Saddam Hussein's cousin Ali Hassan al-Majid was one of eight former Iraqi government officials to be shown on a tape released by the Iraqi Special Tribunal on Sunday.
Al-Majid and the others were shown testifying before an investigating magistrate and signing statements.
The tribunal did not say when the tape was made, but one of the documents signed by al-Majid was dated 16 June.
It is the third such tape released by the tribunal this month.
On 15 June, the tribunal released a video showing the questioning of three former senior officials - including Saddam's half brother Sabawi Ibrahim.
Saddam himself had appeared on an earlier tape.
No trial dates have been set for Saddam or any of the other former government officials being held in custody.
In Sunday's tape, al-Majid is shown sitting in a chair and later signing a document. There is no audio on the tape except for when the men say their names.
Al-Majid is alleged to have played a major role in poison gas attacks against Iraq's Kurdish minority, including ordering the 1988 gassing of the town of Halabja that killed an estimated 5000 people.
A tape showing Saddam being
questioned was aired last week
Captured on 21 August 2003, al-Majid, widely known as "Chemical Ali", is expected to deny the charges.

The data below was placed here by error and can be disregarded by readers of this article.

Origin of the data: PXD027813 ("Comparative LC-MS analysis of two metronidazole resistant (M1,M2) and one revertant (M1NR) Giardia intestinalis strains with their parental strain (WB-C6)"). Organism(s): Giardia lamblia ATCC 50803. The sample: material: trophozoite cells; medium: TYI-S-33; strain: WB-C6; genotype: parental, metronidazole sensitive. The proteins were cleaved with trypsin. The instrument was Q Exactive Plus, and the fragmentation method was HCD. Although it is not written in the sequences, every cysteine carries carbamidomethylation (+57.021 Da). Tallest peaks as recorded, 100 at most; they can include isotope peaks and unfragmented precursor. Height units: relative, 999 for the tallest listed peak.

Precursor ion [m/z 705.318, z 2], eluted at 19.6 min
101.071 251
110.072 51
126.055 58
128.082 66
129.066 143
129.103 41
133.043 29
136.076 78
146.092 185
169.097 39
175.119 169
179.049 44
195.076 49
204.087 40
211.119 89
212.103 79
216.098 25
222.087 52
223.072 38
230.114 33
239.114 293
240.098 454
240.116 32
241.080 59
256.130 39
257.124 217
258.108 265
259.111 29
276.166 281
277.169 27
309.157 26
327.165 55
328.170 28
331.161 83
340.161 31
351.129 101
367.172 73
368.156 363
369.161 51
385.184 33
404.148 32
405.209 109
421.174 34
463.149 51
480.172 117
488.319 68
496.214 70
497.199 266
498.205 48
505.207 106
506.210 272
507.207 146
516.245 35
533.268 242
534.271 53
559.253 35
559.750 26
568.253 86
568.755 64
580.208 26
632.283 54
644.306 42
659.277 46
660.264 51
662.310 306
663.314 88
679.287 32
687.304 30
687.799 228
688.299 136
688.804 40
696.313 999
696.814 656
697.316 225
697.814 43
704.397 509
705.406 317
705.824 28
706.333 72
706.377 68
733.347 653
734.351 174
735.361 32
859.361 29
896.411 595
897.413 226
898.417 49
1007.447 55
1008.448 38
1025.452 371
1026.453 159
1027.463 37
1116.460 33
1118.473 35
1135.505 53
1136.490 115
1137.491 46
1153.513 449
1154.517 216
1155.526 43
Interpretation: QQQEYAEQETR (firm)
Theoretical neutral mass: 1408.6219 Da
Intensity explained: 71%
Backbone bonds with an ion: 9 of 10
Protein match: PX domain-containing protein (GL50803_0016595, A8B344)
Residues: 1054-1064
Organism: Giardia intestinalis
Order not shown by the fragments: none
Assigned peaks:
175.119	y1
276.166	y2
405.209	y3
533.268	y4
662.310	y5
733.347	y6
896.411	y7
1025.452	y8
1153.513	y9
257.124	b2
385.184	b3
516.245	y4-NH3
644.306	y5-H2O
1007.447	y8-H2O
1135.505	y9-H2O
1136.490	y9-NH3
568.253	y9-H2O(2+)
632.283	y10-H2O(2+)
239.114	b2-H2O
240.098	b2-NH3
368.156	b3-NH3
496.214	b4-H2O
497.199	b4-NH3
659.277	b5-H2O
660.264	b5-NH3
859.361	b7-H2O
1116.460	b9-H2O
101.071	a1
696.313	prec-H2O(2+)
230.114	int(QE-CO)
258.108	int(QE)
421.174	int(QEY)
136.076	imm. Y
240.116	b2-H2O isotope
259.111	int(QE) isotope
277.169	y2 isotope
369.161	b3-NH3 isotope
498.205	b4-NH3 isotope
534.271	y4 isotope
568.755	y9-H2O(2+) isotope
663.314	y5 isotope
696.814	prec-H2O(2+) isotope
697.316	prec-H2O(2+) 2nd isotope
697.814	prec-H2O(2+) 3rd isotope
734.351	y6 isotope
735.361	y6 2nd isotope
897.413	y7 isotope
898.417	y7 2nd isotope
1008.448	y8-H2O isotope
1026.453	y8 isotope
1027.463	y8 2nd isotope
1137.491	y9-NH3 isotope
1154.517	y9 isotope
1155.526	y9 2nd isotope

The Iraqi Special Tribunal (IST) said he was questioned about crimes against religious parties and the "killing and arresting" of Failiya Kurds living in the Iraq-Iran border areas. No details were provided, but the charge is not related to Halabja.
Shia Kurd expulsion
Members of the Failiya minority, thought to number more than a million, were forced from Iraq after Saddam Hussein ordered the mass expulsion of Iraqi Shia Kurds, denouncing them as alien Persians. Most Kurds in Iraq are Sunni.
Saddam is known to have deported tens of thousands of Failiya Kurds to Shia Iran during the 1980-88 war with Iran, accusing them of spying for the Iranians and aiding their war effort.
About 5000 people were killed
in the town of Halabja
Another of the defendants was Abid Hamid Mahmud al-Tikriti, a presidential secretary and Saddam's cousin, who was captured on 16 June 2003.
The IST said he was charged with crimes against religious parties. It did not elaborate.
It then showed Taha Yassin Ramadan, vice-president and revolutionary command council member, who was captured on 20 August 2003. It also said he was charged with crimes against the Failiya Kurds.
Another man on the tape, like the others also on the list of America's most wanted Iraqis, was former interior minister Mahmoud Diab al-Ahmed, who was captured on 8 August 2003.
The IST said, without elaboration, that he faces a blanket charge of crimes against religious parties.
Little is known of the last four men on the tape.
The IST said Sadoun Shakir al-Obeidi faced charges of taking part in a massacre in Dujail, a town 80km north of Baghdad, where at least 50 people were allegedly shot dead in 1982 in retaliation for a failed attempt to assassinate Saddam.
Saddam is also a defendant in that case, which it is believed will be the first to include the former president.
The other three men were all charged with participating in the massacre of Shia in the south after the 1991 Gulf War. They were identified as Maad Ibrahim Khalil al-Douri, Saadi Tu'ma Abbas and Ghalib Omar Mahdi.